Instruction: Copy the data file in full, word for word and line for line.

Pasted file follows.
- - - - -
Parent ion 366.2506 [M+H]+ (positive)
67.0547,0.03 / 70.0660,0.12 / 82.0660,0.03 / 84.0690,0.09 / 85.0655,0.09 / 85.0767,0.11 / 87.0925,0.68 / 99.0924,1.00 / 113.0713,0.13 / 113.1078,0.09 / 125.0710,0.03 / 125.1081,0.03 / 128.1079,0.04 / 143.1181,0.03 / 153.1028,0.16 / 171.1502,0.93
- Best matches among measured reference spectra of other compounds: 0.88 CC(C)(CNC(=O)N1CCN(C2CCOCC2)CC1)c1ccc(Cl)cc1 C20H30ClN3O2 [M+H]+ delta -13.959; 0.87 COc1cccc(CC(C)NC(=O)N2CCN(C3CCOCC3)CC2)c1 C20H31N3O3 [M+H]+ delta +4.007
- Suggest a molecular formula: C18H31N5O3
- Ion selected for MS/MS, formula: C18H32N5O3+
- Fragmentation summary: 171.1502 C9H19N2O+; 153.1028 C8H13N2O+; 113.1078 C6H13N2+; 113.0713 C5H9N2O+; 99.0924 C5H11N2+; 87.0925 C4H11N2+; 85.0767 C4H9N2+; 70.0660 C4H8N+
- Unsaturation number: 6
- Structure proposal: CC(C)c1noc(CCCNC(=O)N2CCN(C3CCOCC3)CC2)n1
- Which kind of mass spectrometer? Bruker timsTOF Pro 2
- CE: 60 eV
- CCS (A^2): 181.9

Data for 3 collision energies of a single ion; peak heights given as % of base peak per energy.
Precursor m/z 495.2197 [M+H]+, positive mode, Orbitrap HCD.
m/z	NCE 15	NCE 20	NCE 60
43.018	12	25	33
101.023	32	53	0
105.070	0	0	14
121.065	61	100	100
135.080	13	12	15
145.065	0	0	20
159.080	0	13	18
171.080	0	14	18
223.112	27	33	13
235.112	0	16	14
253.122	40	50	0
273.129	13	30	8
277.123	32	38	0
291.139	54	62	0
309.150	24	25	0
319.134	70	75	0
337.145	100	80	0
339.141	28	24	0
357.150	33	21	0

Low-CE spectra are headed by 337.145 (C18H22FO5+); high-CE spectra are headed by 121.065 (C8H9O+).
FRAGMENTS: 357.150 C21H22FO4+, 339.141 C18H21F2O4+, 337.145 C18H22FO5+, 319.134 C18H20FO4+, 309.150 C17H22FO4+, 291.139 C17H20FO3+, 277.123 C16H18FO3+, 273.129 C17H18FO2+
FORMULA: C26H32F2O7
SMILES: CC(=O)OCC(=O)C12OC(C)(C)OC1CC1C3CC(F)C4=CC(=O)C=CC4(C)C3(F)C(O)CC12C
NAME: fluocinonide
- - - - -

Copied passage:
Parent ion 366.2506 [M+H]+ (positive)
67.0547,0.03 / 70.0660,0.12 / 82.0660,0.03 / 84.0690,0.09 / 85.0655,0.09 / 85.0767,0.11 / 87.0925,0.68 / 99.0924,1.00 / 113.0713,0.13 / 113.1078,0.09 / 125.0710,0.03 / 125.1081,0.03 / 128.1079,0.04 / 143.1181,0.03 / 153.1028,0.16 / 171.1502,0.93
- Best matches among measured reference spectra of other compounds: 0.88 CC(C)(CNC(=O)N1CCN(C2CCOCC2)CC1)c1ccc(Cl)cc1 C20H30ClN3O2 [M+H]+ delta -13.959; 0.87 COc1cccc(CC(C)NC(=O)N2CCN(C3CCOCC3)CC2)c1 C20H31N3O3 [M+H]+ delta +4.007
- Suggest a molecular formula: C18H31N5O3
- Ion selected for MS/MS, formula: C18H32N5O3+
- Fragmentation summary: 171.1502 C9H19N2O+; 153.1028 C8H13N2O+; 113.1078 C6H13N2+; 113.0713 C5H9N2O+; 99.0924 C5H11N2+; 87.0925 C4H11N2+; 85.0767 C4H9N2+; 70.0660 C4H8N+
- Unsaturation number: 6
- Structure proposal: CC(C)c1noc(CCCNC(=O)N2CCN(C3CCOCC3)CC2)n1
- Which kind of mass spectrometer? Bruker timsTOF Pro 2
- CE: 60 eV
- CCS (A^2): 181.9

Data for 3 collision energies of a single ion; peak heights given as % of base peak per energy.
Precursor m/z 495.2197 [M+H]+, positive mode, Orbitrap HCD.
m/z	NCE 15	NCE 20	NCE 60
43.018	12	25	33
101.023	32	53	0
105.070	0	0	14
121.065	61	100	100
135.080	13	12	15
145.065	0	0	20
159.080	0	13	18
171.080	0	14	18
223.112	27	33	13
235.112	0	16	14
253.122	40	50	0
273.129	13	30	8
277.123	32	38	0
291.139	54	62	0
309.150	24	25	0
319.134	70	75	0
337.145	100	80	0
339.141	28	24	0
357.150	33	21	0

Low-CE spectra are headed by 337.145 (C18H22FO5+); high-CE spectra are headed by 121.065 (C8H9O+).
FRAGMENTS: 357.150 C21H22FO4+, 339.141 C18H21F2O4+, 337.145 C18H22FO5+, 319.134 C18H20FO4+, 309.150 C17H22FO4+, 291.139 C17H20FO3+, 277.123 C16H18FO3+, 273.129 C17H18FO2+
FORMULA: C26H32F2O7
SMILES: CC(=O)OCC(=O)C12OC(C)(C)OC1CC1C3CC(F)C4=CC(=O)C=CC4(C)C3(F)C(O)CC12C
NAME: fluocinonide